Specifica scientists, Frank Erasmus, Sara D’Angelo, Fortunato Ferrara, Leslie Naranjo, and Andrew Bradbury along with New Mexico Consortium scientist, André A. Teixeira have recently put out a new publication on antibody library diversity in a paper titled, A single donor is sufficient to produce a highly functional in vitro antibody library, in Communications Biology.
The most successful class of therapeutics are the monoclonal antibodies. These are now seven of the top ten best selling pharmaceuticals. So, it is extremely important for antibody libraries to be as diverse as possible. This gives a greater probability of pharmaceutical researchers finding what they need to create successful therapeutics.
Up until now the main method of increasing the diversity of an antibody library has been to increase the number of donors.
In this study, the researchers look at taking a different approach. They study the possibility of creating an in vitro antibody library from a single healthy individual. They do this to show that the number of lymphocytes is the major criteria in the production of a diverse and functional antibody library, and not necessarily the number of donors.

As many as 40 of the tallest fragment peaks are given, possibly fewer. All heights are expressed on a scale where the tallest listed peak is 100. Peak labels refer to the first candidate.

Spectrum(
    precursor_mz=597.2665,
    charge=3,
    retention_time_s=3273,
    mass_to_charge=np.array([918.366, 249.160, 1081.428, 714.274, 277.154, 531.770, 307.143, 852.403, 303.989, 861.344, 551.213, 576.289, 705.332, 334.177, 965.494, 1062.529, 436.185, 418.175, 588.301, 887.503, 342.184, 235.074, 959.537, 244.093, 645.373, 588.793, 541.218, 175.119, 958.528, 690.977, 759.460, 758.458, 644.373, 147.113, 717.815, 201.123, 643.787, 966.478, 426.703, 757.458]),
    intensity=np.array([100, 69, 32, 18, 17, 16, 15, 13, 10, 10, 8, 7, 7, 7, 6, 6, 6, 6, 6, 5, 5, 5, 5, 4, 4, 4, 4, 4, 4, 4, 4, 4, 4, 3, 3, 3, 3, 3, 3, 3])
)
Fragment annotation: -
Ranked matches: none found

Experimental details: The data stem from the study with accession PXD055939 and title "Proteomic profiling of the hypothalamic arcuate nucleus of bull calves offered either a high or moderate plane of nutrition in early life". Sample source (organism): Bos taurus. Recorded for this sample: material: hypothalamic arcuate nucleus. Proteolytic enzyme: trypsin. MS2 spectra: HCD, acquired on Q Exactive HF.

This article describes the construction of a high quality library made up of antibodies of a single donor. Each step of the process was carefully followed and validated to ensure quality and diversity. This library was tested and it indeed had the desired biophysical properties.
To learn more see the entire paper at: A single donor is sufficient to produce a highly functional in vitro antibody library.
The above image taken from the article shows a Circos graph of biophysical characteristics in the final library.
Article by Carrie Talus, NMC.